WASHINGTON -- The Federal Emergency Management Agency says it is ready to assist Alabama residents recovering from devastating tornadoes, even though the agency's administrator resigned less than a month ago.
A cluster of tornadoes ripped through the Southeast Sunday. The most vicious storms upturned Lee County in Alabama with 170 mph winds, leaving a trail of destruction nearly a mile wide. Twenty-three people died.
"I have not seen this level of destruction ever in Lee County, and that covers a span back, I know, for about 50 years," Sheriff Jay Jones told NPR.
Just three weeks ago FEMA Administrator Brock Long resigned from his post at the agency. Peter Gaynor, was named to serve as acting administrator upon Long's departure.
Long faced scrutiny for using taxpayer resources for commutes from Washington, D.C., to his home in North Carolina and anger for the agency's flat-footed response to Hurricane Maria in Puerto Rico.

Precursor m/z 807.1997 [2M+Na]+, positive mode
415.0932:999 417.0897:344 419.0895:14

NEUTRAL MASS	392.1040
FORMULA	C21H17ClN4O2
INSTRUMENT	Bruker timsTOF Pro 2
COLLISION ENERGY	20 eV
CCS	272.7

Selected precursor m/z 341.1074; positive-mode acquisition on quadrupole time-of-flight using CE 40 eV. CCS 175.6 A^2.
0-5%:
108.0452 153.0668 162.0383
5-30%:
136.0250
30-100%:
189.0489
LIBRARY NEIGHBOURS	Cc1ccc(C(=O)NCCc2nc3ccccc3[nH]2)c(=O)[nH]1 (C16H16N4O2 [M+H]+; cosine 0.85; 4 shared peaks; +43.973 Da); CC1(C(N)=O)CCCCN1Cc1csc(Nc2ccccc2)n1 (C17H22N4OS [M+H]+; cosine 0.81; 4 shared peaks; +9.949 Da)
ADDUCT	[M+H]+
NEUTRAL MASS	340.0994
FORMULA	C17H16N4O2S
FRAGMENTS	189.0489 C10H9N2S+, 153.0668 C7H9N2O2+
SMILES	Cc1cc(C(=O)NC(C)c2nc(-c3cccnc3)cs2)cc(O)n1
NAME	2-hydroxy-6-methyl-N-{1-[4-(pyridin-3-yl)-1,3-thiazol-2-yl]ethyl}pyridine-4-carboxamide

Long deflected culpability for the deaths of nearly 3,000 people in Puerto Rico after Maria in a television interview last year, saying that "the numbers are all over the place."
Asked how FEMA would respond to the aftermath of this week's tornadoes adequately, so soon after the departure of its chief, a spokesman replied that it is "in close coordination with state emergency management officials in Alabama and we stand ready to assist as needed and requested."
"We have deployed a FEMA liaison and an Incident Management Assistance Team to the Alabama Emergency Operations Center as the state continues to gather information and assess the impacts from the recent tornadoes," the spokesman continued.
The spokesman also pointed to a statement made by Long following his resignation in which he expressed confidence in acting administrator Gaynor.
When the tornadoes hit, lawmakers had already been discussing a disaster relief package for past emergencies, including in some of the same parts to the country.